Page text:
with Paulina Firozi
In attendance, however, was the Republican facing perhaps the toughest election race of any sitting GOP senator: Nevada's Sen. Dean Heller. Seeking to publicly align himself with Trump's positions, Heller lauded Kavanaugh's "record of adherence to the Constitution."
But there is one spot in that record that may haunt Heller: an opinion penned by Kavanaugh compelling the federal government to move forward with a nuclear waste storage project deeply unpopular in his home state of Nevada.
Five years ago, a three-judge panel on the U.S. Court of Appeals for the D.C. Circuit ordered the Nuclear Regulatory Commission to consider an application to store nuclear waste within a remote mountain about 100 miles northwest of Las Vegas.
Writing for the majority, Kavanaugh wrote the NRC is "simply flouting the law" by refusing to consider the plan for a nuclear waste repository at Yucca Mountain. "The underlying policy debate is not our concern," Kavanaugh added.
The decision adds new fodder to the razor-close Senate race in Nevada, a swing state that two years ago Hillary Clinton won by just 2 percentage points.
Like most elected officials in Nevada, both Heller and his Democratic opponent, Rep. Jacky Rosen, oppose storing nuclear waste within its borders. They argued that a state without a single nuclear power plant should not be forced to host the nation's spent nuclear fuel. But proponents of the Yucca project counter that without a central repository for the cesium, plutonium, strontium and residual uranium produced as byproducts of nuclear generation, that radioactive waste remains scattered at temporary holding facilities across the country.
Rosen latched onto the "pro-Yucca ruling" as another in her "list of concerns" about Kavanaugh. "Senator Heller should have the backbone to ask Judge Kavanaugh these tough questions and not just rubber stamp yet another nominee from President Trump," Rosen, who represents the southern suburbs of Las Vegas, said in a statement.
When reached for comment, Heller's office noted that Kavanaugh did not weigh in on the merits of storing nuclear waste in the Nevada mountain.
“The court clearly stated in its decision that it did not take a position on Yucca Mountain and simply ruled that the law must be followed if the project is funded by Congress," Heller spokeswoman Megan Taylor said. Heller has yet to meet with Kavanaugh, who is going around Capitol Hill seeking support for his nomination, and ask the judge about the decision.
The latest survey from Nevada, conducted by the nonpartisan pollster Gravis in June, shows a tight race with Rosen only 4 points ahead of Heller.
Congress greenlit using Yucca as a nuclear waste repository in 1982, but for decades political opposition has stalled the project.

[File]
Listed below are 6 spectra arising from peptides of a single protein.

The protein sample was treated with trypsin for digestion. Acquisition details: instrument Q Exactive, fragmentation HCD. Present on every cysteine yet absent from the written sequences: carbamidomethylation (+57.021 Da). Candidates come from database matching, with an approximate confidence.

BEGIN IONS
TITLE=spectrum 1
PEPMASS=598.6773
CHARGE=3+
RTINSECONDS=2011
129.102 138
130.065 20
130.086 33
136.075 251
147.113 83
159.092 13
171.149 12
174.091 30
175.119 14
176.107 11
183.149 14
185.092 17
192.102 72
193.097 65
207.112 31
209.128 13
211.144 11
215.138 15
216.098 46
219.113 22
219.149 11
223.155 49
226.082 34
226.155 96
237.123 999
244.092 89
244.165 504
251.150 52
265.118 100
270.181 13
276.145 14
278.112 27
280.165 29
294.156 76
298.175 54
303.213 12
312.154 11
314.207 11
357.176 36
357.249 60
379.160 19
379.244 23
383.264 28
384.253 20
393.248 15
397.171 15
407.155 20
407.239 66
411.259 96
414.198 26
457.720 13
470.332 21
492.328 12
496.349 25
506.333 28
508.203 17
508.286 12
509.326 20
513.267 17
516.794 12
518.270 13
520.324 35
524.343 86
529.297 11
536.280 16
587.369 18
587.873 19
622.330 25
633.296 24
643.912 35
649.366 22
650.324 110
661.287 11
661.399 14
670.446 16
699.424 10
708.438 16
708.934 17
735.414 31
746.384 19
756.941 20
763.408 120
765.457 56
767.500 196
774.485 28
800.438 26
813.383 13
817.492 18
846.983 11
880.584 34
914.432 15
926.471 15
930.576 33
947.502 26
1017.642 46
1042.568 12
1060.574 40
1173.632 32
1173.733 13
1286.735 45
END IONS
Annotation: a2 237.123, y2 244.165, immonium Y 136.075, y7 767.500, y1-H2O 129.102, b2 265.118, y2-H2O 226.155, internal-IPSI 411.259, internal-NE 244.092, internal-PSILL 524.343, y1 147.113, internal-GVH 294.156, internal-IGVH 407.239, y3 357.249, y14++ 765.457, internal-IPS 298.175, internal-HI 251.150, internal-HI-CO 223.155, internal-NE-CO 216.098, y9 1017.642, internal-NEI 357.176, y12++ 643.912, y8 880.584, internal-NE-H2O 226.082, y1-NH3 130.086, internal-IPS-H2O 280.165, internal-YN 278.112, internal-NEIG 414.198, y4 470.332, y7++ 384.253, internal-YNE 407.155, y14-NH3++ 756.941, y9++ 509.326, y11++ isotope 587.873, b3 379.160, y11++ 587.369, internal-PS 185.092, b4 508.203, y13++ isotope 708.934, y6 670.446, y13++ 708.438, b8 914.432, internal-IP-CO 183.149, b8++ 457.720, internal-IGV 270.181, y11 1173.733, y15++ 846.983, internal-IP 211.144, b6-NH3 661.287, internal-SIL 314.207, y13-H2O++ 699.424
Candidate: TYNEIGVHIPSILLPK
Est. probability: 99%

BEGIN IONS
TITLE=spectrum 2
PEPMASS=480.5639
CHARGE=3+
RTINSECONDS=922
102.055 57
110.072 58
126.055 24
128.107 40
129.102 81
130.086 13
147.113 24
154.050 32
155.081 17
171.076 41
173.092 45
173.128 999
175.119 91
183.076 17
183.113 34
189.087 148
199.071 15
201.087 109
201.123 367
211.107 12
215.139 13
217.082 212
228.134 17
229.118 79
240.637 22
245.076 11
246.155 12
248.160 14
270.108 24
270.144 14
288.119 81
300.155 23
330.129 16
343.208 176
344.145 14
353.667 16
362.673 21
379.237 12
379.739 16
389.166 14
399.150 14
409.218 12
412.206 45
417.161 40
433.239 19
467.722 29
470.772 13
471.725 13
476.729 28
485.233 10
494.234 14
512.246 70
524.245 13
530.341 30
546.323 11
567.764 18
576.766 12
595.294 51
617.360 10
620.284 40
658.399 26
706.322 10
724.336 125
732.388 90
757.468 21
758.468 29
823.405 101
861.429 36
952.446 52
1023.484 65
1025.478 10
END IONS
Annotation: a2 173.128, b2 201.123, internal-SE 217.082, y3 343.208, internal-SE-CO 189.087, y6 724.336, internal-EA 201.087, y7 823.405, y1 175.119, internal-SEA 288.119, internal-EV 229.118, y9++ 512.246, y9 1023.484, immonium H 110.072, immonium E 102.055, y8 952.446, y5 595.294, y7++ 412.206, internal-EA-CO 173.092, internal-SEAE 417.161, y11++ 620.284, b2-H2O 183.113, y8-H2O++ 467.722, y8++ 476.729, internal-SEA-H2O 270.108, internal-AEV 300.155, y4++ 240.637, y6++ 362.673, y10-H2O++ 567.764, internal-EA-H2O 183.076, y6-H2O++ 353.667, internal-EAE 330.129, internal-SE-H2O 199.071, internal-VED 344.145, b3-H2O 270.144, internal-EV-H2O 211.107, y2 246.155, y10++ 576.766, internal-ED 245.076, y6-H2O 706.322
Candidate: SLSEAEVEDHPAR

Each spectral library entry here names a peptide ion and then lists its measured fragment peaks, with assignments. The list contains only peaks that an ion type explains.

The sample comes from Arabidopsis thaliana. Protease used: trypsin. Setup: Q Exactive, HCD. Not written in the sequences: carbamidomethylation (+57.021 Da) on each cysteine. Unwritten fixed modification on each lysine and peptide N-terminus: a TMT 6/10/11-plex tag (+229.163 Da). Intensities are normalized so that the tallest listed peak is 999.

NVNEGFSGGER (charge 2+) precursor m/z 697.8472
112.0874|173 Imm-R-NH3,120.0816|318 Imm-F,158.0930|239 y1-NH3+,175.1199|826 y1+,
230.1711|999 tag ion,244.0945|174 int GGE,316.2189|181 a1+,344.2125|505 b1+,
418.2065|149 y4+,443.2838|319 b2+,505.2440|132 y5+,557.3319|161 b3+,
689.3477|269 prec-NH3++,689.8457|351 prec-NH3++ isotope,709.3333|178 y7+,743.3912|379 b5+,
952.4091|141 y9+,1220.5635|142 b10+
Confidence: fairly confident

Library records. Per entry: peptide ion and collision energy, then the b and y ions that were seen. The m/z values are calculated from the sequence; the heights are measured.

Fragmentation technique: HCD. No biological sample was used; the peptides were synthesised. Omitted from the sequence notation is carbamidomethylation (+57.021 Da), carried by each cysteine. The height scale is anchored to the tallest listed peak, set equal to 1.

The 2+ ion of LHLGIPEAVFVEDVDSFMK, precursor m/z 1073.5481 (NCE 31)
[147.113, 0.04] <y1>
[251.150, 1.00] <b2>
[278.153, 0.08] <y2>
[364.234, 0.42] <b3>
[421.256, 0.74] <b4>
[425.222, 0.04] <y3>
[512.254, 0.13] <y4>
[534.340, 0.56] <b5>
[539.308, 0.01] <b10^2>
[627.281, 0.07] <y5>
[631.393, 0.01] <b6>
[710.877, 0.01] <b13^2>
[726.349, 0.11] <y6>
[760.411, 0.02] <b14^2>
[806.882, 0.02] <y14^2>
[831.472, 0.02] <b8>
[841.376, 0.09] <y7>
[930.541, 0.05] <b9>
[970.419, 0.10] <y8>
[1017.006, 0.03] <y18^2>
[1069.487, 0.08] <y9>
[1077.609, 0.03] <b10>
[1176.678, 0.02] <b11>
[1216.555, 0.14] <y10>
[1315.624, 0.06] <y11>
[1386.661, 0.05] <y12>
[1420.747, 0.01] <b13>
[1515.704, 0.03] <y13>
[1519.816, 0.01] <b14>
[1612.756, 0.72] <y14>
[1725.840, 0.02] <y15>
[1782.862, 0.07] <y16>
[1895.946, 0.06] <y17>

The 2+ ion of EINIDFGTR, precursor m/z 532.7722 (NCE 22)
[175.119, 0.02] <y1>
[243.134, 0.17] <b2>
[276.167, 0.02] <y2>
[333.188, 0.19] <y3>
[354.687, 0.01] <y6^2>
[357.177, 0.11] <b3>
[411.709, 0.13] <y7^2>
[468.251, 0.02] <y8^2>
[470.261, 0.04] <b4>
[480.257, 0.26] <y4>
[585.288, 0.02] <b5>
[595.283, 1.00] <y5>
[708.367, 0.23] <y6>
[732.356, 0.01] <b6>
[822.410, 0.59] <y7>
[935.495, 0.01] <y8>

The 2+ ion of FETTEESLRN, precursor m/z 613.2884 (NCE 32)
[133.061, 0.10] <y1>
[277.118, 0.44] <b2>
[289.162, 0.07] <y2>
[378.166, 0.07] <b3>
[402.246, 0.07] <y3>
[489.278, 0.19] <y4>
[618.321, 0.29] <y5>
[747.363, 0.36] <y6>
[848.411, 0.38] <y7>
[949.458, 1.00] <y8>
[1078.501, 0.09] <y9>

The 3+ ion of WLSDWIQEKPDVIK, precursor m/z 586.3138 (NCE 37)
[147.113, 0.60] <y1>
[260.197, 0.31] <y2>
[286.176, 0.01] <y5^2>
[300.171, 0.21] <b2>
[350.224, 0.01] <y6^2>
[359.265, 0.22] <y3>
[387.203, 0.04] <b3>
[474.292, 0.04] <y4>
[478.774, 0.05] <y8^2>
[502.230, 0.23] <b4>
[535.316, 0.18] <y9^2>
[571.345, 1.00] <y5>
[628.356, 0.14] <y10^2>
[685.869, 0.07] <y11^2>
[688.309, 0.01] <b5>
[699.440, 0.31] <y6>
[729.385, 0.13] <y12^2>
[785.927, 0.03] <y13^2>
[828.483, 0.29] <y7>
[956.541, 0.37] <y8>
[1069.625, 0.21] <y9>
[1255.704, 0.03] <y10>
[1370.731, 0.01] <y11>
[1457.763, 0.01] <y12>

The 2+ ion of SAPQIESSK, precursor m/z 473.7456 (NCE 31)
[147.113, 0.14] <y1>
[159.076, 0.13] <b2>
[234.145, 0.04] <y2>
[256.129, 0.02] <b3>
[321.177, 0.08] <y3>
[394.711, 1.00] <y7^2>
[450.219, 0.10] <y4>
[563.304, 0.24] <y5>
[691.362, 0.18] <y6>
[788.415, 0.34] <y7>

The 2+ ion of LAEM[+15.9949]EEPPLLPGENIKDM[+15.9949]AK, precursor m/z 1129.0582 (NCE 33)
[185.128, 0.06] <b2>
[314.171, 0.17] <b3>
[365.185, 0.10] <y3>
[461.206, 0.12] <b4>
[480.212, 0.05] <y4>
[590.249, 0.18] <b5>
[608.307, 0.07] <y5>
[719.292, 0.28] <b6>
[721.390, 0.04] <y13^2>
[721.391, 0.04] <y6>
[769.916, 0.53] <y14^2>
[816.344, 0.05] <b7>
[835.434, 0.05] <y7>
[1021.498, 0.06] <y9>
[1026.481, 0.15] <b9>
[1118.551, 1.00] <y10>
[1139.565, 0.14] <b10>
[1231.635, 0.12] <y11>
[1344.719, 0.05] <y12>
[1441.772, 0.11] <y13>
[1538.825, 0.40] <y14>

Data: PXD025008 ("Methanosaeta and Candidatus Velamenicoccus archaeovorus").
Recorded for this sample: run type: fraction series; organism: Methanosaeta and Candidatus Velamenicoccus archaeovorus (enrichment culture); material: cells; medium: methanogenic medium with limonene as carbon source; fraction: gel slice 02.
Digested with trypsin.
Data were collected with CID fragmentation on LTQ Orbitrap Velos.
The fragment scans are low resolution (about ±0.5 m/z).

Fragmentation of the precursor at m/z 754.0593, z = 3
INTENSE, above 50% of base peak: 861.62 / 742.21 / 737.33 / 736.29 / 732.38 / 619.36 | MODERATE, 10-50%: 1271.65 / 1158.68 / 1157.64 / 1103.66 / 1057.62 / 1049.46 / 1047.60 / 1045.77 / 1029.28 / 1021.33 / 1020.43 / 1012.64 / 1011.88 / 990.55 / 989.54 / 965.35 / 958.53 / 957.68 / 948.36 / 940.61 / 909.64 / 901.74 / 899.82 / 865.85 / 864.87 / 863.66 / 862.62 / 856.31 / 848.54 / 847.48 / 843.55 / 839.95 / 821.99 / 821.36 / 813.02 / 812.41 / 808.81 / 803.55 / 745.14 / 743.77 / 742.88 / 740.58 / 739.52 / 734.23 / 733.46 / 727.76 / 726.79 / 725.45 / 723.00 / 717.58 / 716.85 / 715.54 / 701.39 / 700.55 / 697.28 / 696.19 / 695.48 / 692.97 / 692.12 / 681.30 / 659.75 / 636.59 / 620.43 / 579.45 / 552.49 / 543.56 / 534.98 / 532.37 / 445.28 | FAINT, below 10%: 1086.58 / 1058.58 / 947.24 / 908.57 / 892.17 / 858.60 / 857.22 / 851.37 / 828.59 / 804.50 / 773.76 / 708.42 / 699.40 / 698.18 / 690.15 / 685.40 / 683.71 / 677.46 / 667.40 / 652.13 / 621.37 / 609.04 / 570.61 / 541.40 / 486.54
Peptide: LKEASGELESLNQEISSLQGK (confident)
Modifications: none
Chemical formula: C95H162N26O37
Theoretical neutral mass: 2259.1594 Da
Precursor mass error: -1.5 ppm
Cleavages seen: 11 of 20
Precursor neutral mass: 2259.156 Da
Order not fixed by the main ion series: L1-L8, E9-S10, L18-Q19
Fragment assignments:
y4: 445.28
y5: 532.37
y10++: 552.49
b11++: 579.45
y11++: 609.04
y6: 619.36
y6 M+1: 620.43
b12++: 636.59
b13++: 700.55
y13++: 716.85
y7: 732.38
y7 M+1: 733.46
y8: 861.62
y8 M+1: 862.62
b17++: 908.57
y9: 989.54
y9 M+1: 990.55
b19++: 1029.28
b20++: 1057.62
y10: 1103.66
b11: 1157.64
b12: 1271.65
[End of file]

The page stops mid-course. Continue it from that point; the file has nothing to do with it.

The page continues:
Both Heller and Rosen take credit for halting recent efforts to fund the Yucca project. But the most consequential opponent to the nuclear waste repository was former Senate Majority Leader Harry Reid (D). During the 2008 presidential race, Barack Obama adopted a position against the project and won Reid's support in the race.
However, that year the Energy Department under President George W. Bush had applied to the NRC for permission to begin construction on the Yucca repository. But Obama canceled the project in 2010 before the commission's review was complete.
The Government Accountability Office later dinged the Obama administration for ending the project without citing "technical or safety issues." Instead, the administration had reasoned, the Yucca facility was simply too unpopular in Nevada to work there.
Dissenting in the D.C. Circuit case was Judge Merrick Garland, the Supreme Court nominee for whom Senate Majority Leader Mitch McConnell refused to even hold a hearing. Garland countered that courts should make such orders only for "extraordinary causes." He argued Congress had not appropriated enough money for the commission to carry out the work to approve the Yucca project.
The ruling was unusual for a conservative jurist such as Kavanaugh who normally seeks to curtail the exercise of judicial power. "What Judge Kavanaugh wants to do here is a fairly activist thing to do," said Thomas McGarity, a professor of administrative and environmental law at the University of Texas. "It is not so consistent with a theory of judicial restraint, which you hear the Federalist Society talk about."
But environmental groups say the decision fits with an environmental record of which they are already suspicious. Senate Democrats highlighted his pro-business approach to environmental regulation as a cause for concern during a press conference Tuesday.
"There is every reason to be gravely concerned about Brett Kavanaugh," said Sen. Sheldon Whitehouse (R.I.), a member of both the Environment and Public Works and the Judiciary committees.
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